Even more challenging is finding a market for sustainable produce. Our high production costs mean our goods can’t compete on price, and there are still few consumers in China willing to pay for free-range meat.
In the face of these obstacles, different eco-farming collectives have come up with strategies to help each other succeed. As a community, collectives often recommend and provide our products to other eco-farmers, and vice versa. That way, a farm can diversify its sales with goods that it can’t produce on its own, all while allowing its own products to be distributed on a greater scale.
In the long term, however, it will be difficult for eco-farming initiatives to survive without greater investment from local governments and other institutions with the resources and organizational capacity to make sustainable agriculture viable. Convincing consumers to pay for ecological farming is equally vital. Farmers’ labor has always been severely undervalued: they do gruelling work yet receive little in return. We shouldn’t let the free market alone dictate the value of produce — we need to recognize its value to rural ecologies and the contributions of sustainable farming to environmental conservation.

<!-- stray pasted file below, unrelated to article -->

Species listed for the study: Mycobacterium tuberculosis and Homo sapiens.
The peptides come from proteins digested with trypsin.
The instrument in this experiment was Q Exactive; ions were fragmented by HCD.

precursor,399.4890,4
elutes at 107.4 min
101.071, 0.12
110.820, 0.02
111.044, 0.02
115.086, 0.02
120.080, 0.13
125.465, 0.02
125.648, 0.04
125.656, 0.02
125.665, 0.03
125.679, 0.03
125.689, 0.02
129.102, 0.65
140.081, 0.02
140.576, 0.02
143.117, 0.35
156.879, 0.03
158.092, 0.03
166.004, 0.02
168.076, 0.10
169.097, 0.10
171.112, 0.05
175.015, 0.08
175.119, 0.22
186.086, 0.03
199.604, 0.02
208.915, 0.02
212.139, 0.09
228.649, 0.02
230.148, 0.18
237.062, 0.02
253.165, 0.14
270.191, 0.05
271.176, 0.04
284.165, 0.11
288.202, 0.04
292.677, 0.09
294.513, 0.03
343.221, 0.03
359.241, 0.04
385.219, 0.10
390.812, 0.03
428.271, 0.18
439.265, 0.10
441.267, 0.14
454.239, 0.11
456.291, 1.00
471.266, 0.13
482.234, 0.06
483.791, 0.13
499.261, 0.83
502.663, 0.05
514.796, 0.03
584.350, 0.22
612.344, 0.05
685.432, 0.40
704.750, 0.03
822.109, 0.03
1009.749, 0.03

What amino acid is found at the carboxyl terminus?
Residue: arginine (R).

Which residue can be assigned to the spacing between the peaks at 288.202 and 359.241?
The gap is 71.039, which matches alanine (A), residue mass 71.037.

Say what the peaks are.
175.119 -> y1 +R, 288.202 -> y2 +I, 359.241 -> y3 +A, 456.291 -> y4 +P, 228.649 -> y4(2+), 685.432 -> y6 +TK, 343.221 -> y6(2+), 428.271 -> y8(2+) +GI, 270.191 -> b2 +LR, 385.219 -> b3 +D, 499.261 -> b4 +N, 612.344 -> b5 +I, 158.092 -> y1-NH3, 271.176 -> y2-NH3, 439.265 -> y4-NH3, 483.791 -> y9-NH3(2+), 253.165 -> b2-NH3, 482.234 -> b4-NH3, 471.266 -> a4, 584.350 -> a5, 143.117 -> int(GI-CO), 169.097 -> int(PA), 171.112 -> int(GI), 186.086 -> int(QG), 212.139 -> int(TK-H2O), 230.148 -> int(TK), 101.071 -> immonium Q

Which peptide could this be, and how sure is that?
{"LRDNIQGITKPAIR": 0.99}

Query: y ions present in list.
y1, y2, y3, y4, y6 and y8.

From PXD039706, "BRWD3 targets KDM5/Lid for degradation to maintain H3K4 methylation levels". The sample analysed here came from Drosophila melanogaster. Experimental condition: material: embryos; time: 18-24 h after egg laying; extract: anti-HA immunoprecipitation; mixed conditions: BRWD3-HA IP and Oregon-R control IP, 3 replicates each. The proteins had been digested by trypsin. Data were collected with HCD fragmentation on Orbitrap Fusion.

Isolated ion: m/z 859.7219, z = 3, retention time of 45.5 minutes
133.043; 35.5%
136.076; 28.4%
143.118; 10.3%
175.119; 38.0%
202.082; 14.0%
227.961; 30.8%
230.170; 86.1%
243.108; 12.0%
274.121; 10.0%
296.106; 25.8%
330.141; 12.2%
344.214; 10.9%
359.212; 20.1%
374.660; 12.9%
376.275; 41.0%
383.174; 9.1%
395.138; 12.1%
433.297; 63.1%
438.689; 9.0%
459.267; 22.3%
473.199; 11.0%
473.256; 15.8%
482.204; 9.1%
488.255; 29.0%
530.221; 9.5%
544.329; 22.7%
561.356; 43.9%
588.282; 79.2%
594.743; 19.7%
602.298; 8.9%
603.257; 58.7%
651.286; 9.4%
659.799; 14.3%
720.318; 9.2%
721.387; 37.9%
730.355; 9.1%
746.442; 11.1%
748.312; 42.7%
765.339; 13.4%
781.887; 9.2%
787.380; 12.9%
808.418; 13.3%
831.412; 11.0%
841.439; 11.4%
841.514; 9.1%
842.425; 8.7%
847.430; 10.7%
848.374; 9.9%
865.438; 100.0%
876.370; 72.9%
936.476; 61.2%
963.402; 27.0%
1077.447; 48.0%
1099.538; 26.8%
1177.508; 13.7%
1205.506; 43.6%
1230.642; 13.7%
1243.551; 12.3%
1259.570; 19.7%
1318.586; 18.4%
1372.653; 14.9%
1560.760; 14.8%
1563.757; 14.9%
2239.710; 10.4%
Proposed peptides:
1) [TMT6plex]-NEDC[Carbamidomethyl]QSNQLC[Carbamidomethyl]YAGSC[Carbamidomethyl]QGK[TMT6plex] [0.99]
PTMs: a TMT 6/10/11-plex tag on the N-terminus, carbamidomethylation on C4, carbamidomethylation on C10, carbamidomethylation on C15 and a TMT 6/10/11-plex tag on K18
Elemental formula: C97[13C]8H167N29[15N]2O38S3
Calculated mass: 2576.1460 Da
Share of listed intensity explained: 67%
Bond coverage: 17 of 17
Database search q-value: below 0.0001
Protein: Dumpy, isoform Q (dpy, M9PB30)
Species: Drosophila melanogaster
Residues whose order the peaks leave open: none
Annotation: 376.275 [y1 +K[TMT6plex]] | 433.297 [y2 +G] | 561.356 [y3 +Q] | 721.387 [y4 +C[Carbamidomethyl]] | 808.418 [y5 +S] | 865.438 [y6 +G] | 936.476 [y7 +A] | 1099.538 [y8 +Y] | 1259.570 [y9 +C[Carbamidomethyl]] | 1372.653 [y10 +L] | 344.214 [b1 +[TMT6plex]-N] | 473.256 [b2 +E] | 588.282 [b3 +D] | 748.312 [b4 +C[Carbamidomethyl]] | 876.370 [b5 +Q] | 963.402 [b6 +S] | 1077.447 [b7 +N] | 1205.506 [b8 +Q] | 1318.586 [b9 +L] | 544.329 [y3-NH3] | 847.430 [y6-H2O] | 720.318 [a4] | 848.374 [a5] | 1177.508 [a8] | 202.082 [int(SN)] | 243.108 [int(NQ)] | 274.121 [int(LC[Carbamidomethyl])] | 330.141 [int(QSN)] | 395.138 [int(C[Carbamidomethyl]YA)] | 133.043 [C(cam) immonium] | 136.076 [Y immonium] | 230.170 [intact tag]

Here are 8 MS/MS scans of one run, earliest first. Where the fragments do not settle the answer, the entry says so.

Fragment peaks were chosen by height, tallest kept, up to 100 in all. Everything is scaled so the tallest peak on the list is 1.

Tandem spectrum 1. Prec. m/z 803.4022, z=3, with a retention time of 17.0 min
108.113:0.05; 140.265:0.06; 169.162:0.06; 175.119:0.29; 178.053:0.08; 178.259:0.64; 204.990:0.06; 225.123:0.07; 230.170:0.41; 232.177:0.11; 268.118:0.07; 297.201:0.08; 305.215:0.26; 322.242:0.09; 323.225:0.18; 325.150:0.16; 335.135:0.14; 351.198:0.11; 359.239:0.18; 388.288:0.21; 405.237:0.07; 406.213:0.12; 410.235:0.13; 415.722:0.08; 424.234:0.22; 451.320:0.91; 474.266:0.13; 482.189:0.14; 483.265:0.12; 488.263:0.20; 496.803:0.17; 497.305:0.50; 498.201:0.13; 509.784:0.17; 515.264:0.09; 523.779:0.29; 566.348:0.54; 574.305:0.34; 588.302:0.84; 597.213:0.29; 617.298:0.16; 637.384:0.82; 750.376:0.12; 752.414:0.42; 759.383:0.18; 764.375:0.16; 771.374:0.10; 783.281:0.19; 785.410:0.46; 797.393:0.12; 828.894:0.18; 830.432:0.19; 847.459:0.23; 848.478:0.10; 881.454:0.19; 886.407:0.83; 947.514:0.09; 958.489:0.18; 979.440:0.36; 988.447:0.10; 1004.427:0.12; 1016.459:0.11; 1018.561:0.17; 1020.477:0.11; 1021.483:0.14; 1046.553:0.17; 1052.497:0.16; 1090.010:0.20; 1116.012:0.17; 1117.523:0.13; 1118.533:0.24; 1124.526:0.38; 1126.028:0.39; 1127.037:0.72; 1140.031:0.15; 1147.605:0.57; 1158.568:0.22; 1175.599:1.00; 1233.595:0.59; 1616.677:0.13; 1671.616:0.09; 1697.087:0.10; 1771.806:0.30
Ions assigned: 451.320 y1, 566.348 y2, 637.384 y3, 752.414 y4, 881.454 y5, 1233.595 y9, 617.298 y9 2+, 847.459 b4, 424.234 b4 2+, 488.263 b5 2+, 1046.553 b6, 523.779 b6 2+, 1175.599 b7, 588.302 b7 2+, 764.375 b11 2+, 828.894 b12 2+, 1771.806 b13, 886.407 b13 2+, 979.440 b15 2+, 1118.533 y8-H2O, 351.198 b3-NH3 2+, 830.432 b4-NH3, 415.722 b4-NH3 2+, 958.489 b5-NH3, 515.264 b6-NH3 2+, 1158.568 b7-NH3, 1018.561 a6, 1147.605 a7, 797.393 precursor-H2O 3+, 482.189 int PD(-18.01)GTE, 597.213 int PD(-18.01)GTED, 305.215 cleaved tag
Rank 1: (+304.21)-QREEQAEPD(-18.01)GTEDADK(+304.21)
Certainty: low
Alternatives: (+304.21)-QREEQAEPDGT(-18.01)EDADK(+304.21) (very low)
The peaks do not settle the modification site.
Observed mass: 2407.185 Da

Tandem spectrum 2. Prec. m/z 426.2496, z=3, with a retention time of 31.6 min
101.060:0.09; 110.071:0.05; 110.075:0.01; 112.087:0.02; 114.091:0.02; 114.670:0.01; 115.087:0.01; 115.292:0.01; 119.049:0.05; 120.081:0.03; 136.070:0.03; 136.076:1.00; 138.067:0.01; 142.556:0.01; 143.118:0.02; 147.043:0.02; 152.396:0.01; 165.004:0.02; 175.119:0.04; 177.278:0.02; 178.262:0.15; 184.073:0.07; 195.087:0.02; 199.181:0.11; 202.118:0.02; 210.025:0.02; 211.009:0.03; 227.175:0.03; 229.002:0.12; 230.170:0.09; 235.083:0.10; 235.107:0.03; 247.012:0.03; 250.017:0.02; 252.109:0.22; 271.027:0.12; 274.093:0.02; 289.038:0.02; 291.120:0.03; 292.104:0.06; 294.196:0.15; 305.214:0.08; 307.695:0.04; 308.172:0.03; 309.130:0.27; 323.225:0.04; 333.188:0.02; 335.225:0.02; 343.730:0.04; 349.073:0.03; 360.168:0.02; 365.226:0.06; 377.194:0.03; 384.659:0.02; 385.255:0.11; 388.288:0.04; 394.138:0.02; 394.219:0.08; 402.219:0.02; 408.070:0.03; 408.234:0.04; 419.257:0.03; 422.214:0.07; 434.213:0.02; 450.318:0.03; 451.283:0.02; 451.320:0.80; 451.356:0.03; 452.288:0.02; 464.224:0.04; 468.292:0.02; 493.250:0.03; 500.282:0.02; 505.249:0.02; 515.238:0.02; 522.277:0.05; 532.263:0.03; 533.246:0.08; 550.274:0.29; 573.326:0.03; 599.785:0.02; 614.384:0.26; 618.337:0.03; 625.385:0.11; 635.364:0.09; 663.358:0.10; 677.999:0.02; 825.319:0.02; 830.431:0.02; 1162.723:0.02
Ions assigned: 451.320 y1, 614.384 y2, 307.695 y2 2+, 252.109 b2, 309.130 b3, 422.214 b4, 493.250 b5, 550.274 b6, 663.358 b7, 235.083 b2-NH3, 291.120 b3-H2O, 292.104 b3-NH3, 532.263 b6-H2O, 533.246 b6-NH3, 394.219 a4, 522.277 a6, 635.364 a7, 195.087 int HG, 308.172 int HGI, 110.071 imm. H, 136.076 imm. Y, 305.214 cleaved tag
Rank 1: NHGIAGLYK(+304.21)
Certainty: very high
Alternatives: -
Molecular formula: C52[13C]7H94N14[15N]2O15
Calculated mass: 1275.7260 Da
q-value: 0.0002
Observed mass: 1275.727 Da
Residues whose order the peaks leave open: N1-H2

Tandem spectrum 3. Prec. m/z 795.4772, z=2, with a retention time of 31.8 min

The truth is, every one of us is dependent on the countryside: From food security to environmental protection, its welfare is intertwined with our own. In traditional Chinese agricultural society, our ancestors developed models of production and consumption that they passed down from one generation to the next for thousands of years. Ecological agriculture is a continuation of this legacy, and it deserves more widespread attention and support. It’s not just about conserving history, but also about building a better future.
Translator: Lewis Wright; editors: Cai Yiwen and Kilian O’Donnell; portrait artist: Wang Zhenhao.
(Header image: Black pigs wander about in Wumu Village, Yunnan province. Courtesy of Yang Xingfeng)